First thing when we start the day, think, "safety first". We clean our hands with soap and water. Today it is a must to wear a mask, regardless of whether you are vaccinated or unvaccinated. We venture outside of our shelter and hope and pray this relentless virus will not win over our immune system. “An ounce of prevention is a pound of cure.” It means we are aware of our surroundings, we veer towards the safe side, do the right thing and listen to the data science offers us.
We take care of ourselves first before we can take care of another. But it is never easy. We are called to do our task, we go to work because we want to feed our family and stay stable in these pandemic challenges. Who do we turn to when challenges arise? Who do I ask? What should I do? Ask the Doctor.
I tell everyone to please be vaccinated. Get over your fear of the needle, or your civil rights to refuse, or to make a statement that you are anti-vax. The regrets coming from patients before their last breath has been heard and everyone who hears it would say I wish I could have
done more, and it is too late. And the front-line health care workers are taking their own risk of exposure every minute of their working day. And they too have lost their lives saving others. Remember, safety first.
We are all mortal. If we are born, there will come a time when we die. We are given time to be born, a time to die. We live in the space we are providentially assigned where Life develops us into fully developed human beings. And as Life unfolds we journey into contingencies that drive our passions. Action speaks louder than words. We are therefore driven by the eternal question, why am I here? Who made me come into being? Who chose my parents and siblings? What is my purpose on earth?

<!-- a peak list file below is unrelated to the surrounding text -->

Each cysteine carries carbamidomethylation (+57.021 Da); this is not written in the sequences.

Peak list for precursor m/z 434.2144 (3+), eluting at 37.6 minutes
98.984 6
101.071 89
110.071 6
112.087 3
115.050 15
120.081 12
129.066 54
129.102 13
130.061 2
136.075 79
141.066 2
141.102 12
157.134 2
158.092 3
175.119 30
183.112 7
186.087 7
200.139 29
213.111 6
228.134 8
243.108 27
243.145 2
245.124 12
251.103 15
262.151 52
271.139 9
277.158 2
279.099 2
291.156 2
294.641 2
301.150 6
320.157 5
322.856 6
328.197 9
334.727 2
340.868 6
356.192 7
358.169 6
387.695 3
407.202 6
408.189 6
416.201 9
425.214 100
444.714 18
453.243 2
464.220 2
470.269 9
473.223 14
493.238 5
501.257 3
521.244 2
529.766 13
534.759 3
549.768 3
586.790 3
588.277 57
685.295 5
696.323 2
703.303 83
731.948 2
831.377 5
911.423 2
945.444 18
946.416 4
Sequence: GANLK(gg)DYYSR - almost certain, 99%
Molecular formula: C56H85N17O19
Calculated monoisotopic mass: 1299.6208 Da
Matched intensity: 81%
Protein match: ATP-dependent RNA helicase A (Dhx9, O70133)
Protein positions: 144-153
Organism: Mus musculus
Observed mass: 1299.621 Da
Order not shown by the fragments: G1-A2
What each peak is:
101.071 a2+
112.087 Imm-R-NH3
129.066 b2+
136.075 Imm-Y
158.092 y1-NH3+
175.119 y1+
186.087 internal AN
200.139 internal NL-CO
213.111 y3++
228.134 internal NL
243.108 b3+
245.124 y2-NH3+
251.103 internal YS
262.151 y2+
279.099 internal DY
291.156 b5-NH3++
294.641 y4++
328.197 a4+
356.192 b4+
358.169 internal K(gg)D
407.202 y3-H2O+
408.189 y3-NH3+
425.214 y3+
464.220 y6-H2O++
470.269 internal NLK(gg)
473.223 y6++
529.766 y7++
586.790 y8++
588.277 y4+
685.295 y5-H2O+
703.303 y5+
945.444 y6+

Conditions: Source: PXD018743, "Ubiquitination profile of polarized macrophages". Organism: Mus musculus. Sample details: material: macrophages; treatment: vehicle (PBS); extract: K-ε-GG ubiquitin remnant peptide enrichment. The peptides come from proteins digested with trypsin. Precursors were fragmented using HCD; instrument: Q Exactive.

By now you can tell I am a Christian who believes in life after death and is centered into the Teachings and Life of Christ. My life story is simply said, I come from a developing country as an only daughter of seven siblings, with a stoic military father and a lofty, loving mother whom I remember saying, “My only daughter is going to be a Doctor and help many people and oh yes, she can.” This catapulted me to the United States when I was 25 years old on a fly-now-pay later plan, and now, 55 years later, I am still practicing as a Primary Care Physician for 52 years. By the grace of God. I love what I do, surrounded by people whom I love dearly and I can only think of my grandchildren someday stepping up to the plate and sharing life as I did.
So let us think, "safety first". Stay safe and healthy and grow wisely as we grow older and share what we have. If I tell you I am healthy and you are not, I have to work harder to make you healthy and that’s my goal, to make a healthy village, wherever I may be. Will you join me?
Jenny L. Batongmalaque, M.D.